Just last weekend, the great Ronnie Lott spoke for many in the Trojan family when he endorsed Haden while worrying about his future.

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“It’s always a concern, ultimately, when you see someone on the sidelines that faints, you always worry about that,” Lott said. “All of us are concerned. The biggest question for Pat is, health versus opportunity. And you’ve got to take health.”

Haden, the highest-paid athletic director in the country, entered the season already stretched thin by his work on more than a dozen nonprofit and corporate boards that pay him at least half a million dollars a year, according to an L.A. Times report. At the end of October, he took a step in reducing that workload by giving up his coveted spot on the College Football Playoff Committee because his doctors advised him to reduce his traveling. For his health’s sake, giving up an athletic director spot that President Max Nikias would seemingly never take from him would be a logical next step.

Then there’s the issue of performance. Though Haden never bargained for a job that would involve the craziness of Lane Kiffin deflating footballs or Steve Sarkisian summoning him to the sidelines, he knew there would be big moments, and he hasn’t always handled them well.

There was the firing of Kiffin at the airport, the alienation of interim coach Ed Orgeron, the quick hiring of Sarkisian without proper background checks, and the enabling of Sarkisian after the coach clearly showed the depths of his alcohol problem during the “Salute to Troy” booster event. Haden appears throughout the pages of a wrongful-termination lawsuit filed last week by Sarkisian, and if that suit isn’t settled, no matter who wins, there surely will be enough details pulled out of dark corners to embarrass everyone involved.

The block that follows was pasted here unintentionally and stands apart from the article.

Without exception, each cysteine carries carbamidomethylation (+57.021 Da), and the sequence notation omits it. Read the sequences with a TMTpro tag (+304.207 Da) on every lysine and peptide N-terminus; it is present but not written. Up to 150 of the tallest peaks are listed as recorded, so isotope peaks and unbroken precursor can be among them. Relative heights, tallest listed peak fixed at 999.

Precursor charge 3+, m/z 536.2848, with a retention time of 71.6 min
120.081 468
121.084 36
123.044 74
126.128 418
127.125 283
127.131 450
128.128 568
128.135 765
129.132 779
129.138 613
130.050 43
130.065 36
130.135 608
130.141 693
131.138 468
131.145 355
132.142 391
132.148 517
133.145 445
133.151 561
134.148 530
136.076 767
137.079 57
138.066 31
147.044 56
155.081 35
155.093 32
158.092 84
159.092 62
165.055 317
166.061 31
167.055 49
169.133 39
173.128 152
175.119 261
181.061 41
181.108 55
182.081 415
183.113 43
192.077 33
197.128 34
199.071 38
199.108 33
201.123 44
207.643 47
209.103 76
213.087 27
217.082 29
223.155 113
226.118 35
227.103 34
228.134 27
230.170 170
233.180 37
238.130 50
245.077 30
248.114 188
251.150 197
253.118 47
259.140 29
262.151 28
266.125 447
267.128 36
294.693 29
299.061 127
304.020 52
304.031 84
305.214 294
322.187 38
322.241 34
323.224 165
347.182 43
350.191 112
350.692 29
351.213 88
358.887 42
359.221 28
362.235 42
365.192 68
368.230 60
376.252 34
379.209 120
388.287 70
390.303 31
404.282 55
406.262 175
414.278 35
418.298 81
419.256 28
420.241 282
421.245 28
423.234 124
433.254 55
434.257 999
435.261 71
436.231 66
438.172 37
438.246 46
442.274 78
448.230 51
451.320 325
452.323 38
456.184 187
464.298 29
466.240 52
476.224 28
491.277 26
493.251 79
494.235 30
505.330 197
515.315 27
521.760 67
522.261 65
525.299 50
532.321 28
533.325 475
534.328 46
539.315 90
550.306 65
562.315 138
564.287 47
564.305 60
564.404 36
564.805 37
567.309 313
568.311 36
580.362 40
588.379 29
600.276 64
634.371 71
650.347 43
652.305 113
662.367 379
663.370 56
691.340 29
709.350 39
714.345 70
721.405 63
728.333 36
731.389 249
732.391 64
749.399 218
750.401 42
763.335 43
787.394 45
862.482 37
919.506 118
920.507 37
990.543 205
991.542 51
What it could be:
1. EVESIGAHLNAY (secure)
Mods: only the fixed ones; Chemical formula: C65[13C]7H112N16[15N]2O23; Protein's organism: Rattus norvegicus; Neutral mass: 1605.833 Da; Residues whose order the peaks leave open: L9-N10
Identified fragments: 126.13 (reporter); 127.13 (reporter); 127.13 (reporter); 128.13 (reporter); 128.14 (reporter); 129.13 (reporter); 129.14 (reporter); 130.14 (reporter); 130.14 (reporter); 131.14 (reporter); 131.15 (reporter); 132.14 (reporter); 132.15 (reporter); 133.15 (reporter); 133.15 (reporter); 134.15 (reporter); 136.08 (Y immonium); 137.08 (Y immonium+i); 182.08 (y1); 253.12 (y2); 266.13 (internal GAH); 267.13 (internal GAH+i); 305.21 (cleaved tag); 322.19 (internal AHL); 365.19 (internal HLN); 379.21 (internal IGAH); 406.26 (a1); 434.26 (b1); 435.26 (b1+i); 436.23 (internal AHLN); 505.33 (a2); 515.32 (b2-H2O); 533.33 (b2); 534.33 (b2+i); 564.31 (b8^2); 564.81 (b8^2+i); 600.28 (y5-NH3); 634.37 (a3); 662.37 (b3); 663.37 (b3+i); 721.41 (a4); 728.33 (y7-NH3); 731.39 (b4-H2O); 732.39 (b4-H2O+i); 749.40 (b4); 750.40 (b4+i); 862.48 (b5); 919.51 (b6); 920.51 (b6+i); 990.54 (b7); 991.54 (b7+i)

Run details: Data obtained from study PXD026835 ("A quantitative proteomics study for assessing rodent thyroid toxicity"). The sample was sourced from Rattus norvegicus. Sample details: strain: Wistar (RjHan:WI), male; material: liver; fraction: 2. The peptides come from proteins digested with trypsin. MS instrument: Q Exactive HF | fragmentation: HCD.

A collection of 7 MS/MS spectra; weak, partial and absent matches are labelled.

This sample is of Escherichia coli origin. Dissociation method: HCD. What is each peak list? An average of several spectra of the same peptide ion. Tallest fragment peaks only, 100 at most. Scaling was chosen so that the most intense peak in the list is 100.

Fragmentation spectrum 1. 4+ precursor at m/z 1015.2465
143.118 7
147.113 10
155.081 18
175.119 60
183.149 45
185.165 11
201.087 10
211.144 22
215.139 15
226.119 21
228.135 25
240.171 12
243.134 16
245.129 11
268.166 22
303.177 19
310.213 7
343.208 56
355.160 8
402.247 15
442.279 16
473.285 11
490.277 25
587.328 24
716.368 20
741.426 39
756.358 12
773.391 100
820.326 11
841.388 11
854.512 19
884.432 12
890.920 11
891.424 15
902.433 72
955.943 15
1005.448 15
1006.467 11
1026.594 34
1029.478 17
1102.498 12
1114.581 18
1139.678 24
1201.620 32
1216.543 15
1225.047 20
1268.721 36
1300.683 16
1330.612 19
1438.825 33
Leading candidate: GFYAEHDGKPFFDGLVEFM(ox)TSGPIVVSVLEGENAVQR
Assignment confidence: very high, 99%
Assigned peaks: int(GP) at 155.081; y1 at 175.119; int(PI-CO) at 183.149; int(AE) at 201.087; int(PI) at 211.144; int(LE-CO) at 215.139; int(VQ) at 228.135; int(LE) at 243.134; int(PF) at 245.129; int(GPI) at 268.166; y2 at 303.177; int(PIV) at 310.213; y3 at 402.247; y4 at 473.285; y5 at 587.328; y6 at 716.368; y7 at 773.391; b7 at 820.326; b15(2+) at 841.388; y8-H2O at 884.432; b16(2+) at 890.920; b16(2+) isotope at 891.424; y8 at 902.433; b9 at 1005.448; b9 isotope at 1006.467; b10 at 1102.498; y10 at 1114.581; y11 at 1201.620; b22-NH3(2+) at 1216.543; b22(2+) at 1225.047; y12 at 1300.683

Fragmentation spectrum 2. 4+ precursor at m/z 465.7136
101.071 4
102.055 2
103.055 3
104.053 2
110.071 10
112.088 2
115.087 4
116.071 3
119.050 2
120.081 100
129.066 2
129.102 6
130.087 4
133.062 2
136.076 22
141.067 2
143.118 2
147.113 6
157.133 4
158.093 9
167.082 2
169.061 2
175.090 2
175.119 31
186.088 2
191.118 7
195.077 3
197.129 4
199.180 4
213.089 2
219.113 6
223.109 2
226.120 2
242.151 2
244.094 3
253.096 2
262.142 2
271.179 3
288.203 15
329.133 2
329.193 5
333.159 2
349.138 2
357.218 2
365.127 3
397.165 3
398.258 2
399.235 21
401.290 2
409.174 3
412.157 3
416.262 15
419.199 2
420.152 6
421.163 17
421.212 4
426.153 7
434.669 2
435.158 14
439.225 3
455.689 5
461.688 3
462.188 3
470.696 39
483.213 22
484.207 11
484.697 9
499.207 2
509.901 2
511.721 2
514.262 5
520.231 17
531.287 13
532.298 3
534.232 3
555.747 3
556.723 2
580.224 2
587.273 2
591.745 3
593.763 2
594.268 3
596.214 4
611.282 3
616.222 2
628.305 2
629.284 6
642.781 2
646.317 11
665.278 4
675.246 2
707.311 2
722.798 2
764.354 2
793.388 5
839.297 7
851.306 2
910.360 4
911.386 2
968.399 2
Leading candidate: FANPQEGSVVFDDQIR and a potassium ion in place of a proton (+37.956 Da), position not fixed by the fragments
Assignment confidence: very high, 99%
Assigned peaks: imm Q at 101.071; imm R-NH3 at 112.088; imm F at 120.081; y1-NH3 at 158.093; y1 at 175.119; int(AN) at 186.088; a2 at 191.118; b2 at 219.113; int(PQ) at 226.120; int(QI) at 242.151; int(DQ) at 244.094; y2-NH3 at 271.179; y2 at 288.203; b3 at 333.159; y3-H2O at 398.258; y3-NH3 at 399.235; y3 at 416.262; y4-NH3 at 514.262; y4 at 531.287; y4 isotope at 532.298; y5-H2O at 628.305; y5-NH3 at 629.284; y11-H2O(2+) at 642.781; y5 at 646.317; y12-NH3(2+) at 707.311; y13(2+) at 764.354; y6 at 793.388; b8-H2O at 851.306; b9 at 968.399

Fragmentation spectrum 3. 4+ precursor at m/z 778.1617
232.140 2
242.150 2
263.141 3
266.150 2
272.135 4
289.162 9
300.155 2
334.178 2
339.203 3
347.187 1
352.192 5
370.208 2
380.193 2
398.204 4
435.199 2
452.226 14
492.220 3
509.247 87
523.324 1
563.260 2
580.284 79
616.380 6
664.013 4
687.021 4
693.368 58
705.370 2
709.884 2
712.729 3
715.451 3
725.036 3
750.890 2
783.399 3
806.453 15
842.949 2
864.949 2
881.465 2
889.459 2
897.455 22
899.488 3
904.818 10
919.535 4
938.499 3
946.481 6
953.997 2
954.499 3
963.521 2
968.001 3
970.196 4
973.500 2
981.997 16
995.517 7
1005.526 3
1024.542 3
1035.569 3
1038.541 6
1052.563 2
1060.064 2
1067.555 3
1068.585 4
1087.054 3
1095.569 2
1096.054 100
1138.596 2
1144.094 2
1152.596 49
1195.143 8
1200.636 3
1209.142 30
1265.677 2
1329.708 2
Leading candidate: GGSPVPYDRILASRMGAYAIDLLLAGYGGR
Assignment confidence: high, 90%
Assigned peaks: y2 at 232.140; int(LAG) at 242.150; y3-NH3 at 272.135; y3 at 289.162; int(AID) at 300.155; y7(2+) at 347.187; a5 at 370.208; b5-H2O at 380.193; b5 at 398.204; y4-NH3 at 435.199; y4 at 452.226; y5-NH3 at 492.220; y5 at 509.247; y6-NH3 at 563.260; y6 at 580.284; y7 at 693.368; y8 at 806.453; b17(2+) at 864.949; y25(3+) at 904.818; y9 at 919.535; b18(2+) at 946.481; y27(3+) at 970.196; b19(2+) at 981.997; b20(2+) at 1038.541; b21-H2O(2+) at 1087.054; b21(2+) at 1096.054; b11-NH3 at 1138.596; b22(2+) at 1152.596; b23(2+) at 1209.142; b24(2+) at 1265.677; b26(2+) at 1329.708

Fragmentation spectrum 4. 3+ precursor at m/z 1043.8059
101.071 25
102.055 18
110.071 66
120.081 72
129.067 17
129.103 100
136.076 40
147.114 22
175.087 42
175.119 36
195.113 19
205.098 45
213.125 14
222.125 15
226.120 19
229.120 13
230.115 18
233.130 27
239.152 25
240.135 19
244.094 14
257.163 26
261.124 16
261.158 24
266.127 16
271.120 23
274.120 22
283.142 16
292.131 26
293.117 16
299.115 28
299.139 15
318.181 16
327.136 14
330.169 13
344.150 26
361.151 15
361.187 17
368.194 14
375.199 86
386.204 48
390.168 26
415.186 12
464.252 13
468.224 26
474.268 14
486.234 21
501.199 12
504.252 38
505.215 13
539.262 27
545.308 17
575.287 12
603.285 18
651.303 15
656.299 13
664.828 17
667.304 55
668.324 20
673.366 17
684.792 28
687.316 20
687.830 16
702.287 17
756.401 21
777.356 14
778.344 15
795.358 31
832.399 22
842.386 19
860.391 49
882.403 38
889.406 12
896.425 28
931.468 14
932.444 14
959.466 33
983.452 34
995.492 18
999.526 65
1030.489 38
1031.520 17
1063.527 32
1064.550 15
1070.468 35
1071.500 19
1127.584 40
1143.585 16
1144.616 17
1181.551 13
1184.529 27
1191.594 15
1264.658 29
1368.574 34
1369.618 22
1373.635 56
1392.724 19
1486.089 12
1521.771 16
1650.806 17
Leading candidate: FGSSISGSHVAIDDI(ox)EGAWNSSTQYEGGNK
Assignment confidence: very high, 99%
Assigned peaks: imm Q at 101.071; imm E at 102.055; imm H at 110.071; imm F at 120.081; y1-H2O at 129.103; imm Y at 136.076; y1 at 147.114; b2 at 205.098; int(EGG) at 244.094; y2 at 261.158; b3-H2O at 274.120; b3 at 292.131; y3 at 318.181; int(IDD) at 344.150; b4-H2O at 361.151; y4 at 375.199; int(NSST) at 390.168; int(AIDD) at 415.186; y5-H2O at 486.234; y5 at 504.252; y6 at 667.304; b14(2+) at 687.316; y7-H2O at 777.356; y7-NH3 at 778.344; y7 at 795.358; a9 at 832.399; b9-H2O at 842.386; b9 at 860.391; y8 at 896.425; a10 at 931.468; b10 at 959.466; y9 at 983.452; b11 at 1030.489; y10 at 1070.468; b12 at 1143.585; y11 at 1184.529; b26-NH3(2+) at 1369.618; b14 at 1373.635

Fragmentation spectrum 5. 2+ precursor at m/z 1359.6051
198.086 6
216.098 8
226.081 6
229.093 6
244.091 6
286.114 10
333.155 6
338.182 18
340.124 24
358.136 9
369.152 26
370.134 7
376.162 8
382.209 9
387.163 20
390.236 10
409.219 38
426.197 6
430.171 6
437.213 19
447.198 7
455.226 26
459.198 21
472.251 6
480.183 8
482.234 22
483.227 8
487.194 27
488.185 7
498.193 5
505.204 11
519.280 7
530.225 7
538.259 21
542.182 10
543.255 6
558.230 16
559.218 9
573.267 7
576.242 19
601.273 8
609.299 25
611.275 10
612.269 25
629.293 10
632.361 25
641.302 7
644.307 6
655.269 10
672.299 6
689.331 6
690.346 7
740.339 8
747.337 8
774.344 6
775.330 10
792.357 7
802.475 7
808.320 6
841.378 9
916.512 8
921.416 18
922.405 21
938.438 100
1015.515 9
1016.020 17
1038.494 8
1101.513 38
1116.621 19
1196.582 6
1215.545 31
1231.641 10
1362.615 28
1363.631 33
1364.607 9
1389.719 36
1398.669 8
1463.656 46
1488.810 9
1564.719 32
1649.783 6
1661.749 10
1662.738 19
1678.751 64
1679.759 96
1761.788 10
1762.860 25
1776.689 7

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It’s just time. His mission as athletic director is done. If Haden doesn’t want to retire, he could move over to lead the school’s Coliseum renovation project, or serve in some other administrative role that doesn’t involve the daily running of the most visible and high-powered department on campus.

Haden declined to comment for this column, but he pointed to a letter he wrote to the Trojan family last August, on the fifth anniversary of his official hiring. In that letter, he outlined how his administration had succeeded in the probation renewal project in ways far beyond the football field, highlighting successes in academics and women’s sports as well as the building of new facilities. If he had written that letter a couple of months later, he also could have mentioned how his controversial hiring of basketball Coach Andy Enfield was finally showing some positive signs with the Trojans winning seven of their first nine games.

All true. But based on the sort of public perception that results in rich folks donating and smart kids enrolling, the USC athletic director’s job is still basically football. And now that the program is seemingly on the solid footing he was hired to create, it’s a perfect time for the athletic director to walk.

bill.plaschke@latimes.com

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Twitter: @billplaschke